Earnhardt moved up from 32nd to seventh in the first sixty-six laps, running millimeters form the wall and occasionally brushing it. Eventually his quest for speed hurt him, as he knocked his front suspension out of alignment after brushing the wall just a bit too hard one time too many.

By lap 92 Junior had dropped to 17th, and finally finished in 28th, ending another prromising day with disappointment.

Jimmie Johnson's crew made the right adjustments during the race, while Mark Martin's crew couldn't find the right set-up. (Todd Warshaw/Getty Images)
Jimmie Johnson's crew made the right adjustments during the race, while Mark Martin's crew couldn't find the right set-up. (Todd Warshaw/Getty Images)

Adaptation Key to Victory

Homestead is a 1.5-mile banked oval, with progressive banking, which creates many different fast lines around the track. The track is slick in the heat of the day, but changes rapidly as evening falls. Cars that run perfectly in the first hour of the race, can be undriveable late in the day. The crew chiefs who can make the right adjustments can keep their cars in the hunt, and those who guess wrong, see their cars slip back through the field.

Mark Martin’s crew never found what they needed. As the race progressed, his car regressed, until by the race he was radioing his crew asking for some kind of encouragement, because his car was almost impossible, and his slim chances at a championship victory dwindled with each passing lap.  

Martin ran well until a caution on lap 101. His crew’s adjustments didn’t help, but another yellow flag on lap 116 did, affording Martin’s crew another chance to get it right. Martin dropped to 25th after the second stop, and only progressed from there through sheer effort. That he finished twelfth, and on the lead lap, is a testament to his driving ability.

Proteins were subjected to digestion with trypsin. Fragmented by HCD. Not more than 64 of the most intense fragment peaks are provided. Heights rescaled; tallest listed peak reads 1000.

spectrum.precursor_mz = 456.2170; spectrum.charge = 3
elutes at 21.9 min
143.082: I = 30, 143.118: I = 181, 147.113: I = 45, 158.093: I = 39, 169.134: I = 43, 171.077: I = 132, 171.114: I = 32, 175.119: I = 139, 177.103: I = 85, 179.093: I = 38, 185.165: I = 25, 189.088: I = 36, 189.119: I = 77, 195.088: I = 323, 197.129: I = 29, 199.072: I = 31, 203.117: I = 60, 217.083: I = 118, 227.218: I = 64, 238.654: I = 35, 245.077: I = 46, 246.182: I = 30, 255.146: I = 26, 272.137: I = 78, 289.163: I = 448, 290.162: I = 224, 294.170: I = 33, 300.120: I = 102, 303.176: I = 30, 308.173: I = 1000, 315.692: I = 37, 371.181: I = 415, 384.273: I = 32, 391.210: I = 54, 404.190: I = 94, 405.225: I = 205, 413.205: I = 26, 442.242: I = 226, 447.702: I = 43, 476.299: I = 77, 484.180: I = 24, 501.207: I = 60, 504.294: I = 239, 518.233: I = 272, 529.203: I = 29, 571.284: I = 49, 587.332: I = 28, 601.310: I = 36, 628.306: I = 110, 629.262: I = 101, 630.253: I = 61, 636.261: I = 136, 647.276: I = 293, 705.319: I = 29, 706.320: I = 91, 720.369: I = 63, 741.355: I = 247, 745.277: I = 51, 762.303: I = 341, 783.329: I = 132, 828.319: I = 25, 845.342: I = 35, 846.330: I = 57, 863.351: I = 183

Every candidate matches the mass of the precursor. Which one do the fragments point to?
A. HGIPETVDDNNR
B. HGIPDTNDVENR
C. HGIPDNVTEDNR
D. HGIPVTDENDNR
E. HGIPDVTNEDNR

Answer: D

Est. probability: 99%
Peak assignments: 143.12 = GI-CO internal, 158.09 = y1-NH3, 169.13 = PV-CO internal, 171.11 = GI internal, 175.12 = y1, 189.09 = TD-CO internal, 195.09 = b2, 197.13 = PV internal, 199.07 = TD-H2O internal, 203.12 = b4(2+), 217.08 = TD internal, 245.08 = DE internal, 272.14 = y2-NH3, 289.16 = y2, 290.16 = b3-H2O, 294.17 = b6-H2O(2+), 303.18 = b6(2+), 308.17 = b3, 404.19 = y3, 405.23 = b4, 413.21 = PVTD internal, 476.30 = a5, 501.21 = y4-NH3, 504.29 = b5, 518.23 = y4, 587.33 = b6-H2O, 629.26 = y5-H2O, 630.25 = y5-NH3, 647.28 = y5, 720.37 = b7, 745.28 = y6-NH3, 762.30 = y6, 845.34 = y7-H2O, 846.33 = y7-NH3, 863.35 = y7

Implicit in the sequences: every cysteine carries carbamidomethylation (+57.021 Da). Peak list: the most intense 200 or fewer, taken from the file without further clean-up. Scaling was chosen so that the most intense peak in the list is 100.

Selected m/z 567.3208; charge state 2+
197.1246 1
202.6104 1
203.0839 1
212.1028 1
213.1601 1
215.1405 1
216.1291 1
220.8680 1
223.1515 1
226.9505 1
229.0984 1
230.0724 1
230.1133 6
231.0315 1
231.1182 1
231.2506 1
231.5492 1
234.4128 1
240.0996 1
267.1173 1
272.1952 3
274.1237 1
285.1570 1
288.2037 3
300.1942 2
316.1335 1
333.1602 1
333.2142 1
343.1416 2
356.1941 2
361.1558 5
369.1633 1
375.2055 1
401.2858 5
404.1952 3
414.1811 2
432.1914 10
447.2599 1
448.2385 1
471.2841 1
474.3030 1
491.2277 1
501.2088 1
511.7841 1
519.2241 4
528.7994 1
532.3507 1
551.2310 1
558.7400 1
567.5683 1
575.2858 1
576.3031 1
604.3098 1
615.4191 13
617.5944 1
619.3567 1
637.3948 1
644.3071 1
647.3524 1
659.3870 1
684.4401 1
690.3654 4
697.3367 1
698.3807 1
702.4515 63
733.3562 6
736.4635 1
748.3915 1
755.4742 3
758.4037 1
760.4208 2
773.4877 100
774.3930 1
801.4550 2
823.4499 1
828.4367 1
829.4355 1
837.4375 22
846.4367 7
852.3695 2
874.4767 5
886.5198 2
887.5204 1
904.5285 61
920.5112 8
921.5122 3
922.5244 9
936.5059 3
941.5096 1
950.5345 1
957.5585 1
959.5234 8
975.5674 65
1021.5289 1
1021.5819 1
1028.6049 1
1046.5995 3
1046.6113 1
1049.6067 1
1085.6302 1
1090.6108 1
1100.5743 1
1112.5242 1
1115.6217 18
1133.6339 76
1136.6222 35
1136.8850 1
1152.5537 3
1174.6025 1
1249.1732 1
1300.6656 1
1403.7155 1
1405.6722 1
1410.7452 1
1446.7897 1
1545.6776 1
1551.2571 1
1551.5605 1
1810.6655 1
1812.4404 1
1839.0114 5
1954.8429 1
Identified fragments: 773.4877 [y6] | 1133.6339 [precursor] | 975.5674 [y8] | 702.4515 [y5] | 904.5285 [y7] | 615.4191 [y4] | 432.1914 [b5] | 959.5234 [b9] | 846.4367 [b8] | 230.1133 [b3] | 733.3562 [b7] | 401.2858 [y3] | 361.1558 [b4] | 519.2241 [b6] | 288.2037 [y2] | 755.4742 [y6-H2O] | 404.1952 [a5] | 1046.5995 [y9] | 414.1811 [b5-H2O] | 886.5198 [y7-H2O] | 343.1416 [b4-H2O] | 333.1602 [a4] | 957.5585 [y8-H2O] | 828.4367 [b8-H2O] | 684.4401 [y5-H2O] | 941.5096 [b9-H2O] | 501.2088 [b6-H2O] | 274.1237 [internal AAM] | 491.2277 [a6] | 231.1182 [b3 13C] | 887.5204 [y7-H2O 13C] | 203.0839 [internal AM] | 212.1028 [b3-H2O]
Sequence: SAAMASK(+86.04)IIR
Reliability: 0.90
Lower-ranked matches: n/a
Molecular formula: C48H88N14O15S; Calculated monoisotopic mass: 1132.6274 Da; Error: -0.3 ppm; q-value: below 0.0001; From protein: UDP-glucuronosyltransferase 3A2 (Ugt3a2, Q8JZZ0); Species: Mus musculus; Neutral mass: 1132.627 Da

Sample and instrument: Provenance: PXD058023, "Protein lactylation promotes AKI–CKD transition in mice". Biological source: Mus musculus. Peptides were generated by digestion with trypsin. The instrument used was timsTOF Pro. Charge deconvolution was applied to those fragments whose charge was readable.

Fireworks with Smoke

Tony “Smoke” Stewart and Juan Pablo Montoya added some unpleasantness to an otherwise exciting race by bashing into each other repeatedly.

Stewart’s car ran well early; Stewart took the lead on lap 33 and held onto it until a restart on lap 86. Then he slowly slipped back, as the track changed and his crew couldn’t find the right stet-up. Meanwhile, Montoya started charging to the front, getting up to second place.

Tony Stewart led early in the race, but lost time and position after tangling with Juan Pablo Montoya. (Chris Graythen/Getty Images)
Tony Stewart led early in the race, but lost time and position after tangling with Juan Pablo Montoya. (Chris Graythen/Getty Images)
After a caution on lap 101, Stewart restarted in fourth, Montoya in sixth and moving up. The pair battled for position, and on lap 115, Stewart edged ahead of Montoya and slid up in front of him, chopping sharply across the nose of Montoya’s car. Feeling insulted, Montoya rammed Stewart from behind, and then made his own passing maneuver on the inside.

Stewart retaliated by dropping down the track and sideswiping Montoya. The impact cut one of Montoya’s tires.

Fighting for control, Montoya slid up the track and slammed into the wall, then spun back down across the track.

Crew members work on the wrecked #42 Target Chevrolet of Juan Pablo Montoya, in the garage after an incident with Tony Stewart's #14 Office Depot/Old Spice Chevrolet. (Rusty Jarrett/Getty Images for NASCAR)